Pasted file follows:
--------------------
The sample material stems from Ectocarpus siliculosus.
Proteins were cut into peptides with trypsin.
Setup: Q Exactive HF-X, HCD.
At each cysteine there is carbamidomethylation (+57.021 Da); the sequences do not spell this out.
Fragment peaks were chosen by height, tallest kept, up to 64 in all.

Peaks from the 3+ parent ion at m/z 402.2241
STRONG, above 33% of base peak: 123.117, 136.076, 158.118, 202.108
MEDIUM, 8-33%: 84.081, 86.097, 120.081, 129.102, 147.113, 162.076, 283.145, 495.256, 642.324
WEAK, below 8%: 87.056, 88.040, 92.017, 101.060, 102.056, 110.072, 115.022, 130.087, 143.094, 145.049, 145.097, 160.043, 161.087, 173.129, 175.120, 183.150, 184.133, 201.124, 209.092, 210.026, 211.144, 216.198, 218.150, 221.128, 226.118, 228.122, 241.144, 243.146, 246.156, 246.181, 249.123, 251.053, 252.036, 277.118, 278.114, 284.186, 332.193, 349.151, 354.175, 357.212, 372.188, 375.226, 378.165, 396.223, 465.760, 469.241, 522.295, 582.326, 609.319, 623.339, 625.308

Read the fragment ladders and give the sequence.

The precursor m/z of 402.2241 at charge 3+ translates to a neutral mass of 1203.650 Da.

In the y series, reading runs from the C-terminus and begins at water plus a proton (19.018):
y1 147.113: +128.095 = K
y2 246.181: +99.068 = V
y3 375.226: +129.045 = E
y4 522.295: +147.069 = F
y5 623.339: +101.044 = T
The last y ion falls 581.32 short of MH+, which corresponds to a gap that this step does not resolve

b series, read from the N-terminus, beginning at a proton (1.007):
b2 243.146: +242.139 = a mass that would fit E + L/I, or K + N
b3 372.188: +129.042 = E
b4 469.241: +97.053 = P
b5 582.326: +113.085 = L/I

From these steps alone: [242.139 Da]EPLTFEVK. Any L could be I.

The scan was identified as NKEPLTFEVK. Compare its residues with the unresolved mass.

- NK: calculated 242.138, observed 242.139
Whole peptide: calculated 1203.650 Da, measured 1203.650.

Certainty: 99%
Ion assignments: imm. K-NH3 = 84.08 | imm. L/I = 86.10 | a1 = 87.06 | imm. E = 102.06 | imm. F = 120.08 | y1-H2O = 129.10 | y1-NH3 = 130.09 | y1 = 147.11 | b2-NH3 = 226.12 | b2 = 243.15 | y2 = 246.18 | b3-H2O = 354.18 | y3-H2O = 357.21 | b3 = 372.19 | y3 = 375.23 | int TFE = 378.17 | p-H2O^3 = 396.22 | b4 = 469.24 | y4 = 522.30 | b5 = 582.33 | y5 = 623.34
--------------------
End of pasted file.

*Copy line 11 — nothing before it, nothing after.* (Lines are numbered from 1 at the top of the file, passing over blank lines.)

The precursor m/z of 402.2241 at charge 3+ translates to a neutral mass of 1203.650 Da.